Ancient Monuments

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Circular earthwork and barrows on Beacon Hill

A Scheduled Monument in Stoke St Michael, Somerset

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Latitude: 51.2113 / 51°12'40"N

Longitude: -2.519 / 2°31'8"W

OS Eastings: 363844.872574

OS Northings: 145912.005679

OS Grid: ST638459

Mapcode National: GBR MT.3ZKT

Mapcode Global: VH89V.9T5B

Entry Name: Circular earthwork and barrows on Beacon Hill

Scheduled Date: 2 April 1953

Source: Historic England

Source ID: 1006199

English Heritage Legacy ID: SO 237

County: Somerset

Civil Parish: Stoke St Michael

Traditional County: Somerset

Lieutenancy Area (Ceremonial County): Somerset


Two circular enclosures and three bowl barrows forming part of a round barrow cemetery on Beacon Hill.

Source: Historic England


This record was the subject of a minor enhancement on 4 August 2015. This record has been generated from an "old county number" (OCN) scheduling record. These are monuments that were not reviewed under the Monuments Protection Programme and are some of our oldest designation records.

This monument includes two circular enclosures and three bowl barrows which form part of a round barrow cemetery situated at the summit of the prominent Beacon Hill. The largest enclosure contains all the remaining features within its interior and survives as a circular area of approximately 200m in diameter defined by a low outer bank and partially buried ditch which survives differentially. The second enclosure is similarly defined with a bank which stands up to 2.5m wide and 0.5m high and has a diameter of approximately 36m. The three bowl barrows survive as circular mounds surrounded by buried quarry ditches from which the construction material was derived. They vary in size from 11m up to 21m in diameter and from 1.5m up to 2.5m high. Surface undulations indicate early partial excavation and the interior of the outer enclosure has also been subject to tree planting and surface stone quarrying. One of the barrows has a clearly visible ditch of up to 3m wide and 0.5m deep and another is topped by a standing stone. This stone is a single dressed stone pillar of square section and up to 2m high and marks the centre of the outer enclosure. Its exact date is unknown and the stone is Listed Grade II. The enclosures have been interpreted in the past as a fort or two tree-rings. The barrows have been subject to a number of partial excavations one opened by Skinner in 1820 produced a coarse urn with chevron decoration half filled with a cremation. Another produced an urn and cremation, the find being made by the then Bishop of Bath and Wells. Further archaeological remains in the vicinity are the subject of separate schedulings.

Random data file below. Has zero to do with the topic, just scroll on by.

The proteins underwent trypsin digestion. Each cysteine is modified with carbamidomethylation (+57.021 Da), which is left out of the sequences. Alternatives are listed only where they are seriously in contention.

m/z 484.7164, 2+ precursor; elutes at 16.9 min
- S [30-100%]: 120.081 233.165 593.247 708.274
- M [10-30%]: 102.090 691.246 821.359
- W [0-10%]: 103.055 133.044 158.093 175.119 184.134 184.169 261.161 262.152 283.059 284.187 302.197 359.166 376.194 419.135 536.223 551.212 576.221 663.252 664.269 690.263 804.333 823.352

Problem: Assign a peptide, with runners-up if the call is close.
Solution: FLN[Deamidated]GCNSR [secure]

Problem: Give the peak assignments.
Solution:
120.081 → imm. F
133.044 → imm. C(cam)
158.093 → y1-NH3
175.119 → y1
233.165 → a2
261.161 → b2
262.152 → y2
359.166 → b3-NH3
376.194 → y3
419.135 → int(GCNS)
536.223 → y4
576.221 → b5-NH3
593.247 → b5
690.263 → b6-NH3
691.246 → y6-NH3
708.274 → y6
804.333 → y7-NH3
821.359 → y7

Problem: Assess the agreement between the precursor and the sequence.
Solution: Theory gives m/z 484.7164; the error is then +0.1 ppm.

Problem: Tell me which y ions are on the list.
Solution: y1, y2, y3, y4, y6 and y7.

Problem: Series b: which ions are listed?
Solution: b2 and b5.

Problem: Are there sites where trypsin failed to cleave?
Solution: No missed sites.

Source: Historic England

Reasons for Scheduling

Bowl barrows, the most numerous form of round barrow, are funerary monuments dating from the Late Neolithic period to the Late Bronze Age, with most examples belonging to the period 2400-1500 BC. They were constructed as earthen or rubble mounds, sometimes ditched, which covered single or multiple burials. They occur either in isolation or grouped as cemeteries and often acted as a focus for burials in later periods. Often superficially similar, although differing widely in size, they exhibit regional variations in form and a diversity of burial practices. Often occupying prominent locations, they are a major historic element in the modern landscape and their considerable variation of form and longevity as a monument type provide important information on the diversity of beliefs and social organisations amongst early prehistoric communities. They are particularly representative of their period. Despite partial early excavation, the two circular enclosures and three bowl barrows which form part of a round barrow cemetery on Beacon Hill survive well and will contain archaeological and environmental evidence relating to their construction, relative chronologies, relationships, function, territorial significance, social organisation, ritual and funerary practices and overall landscape context.

Source: Historic England


PastScape Monument No:-200312, 200264 and 200291

Source: Historic England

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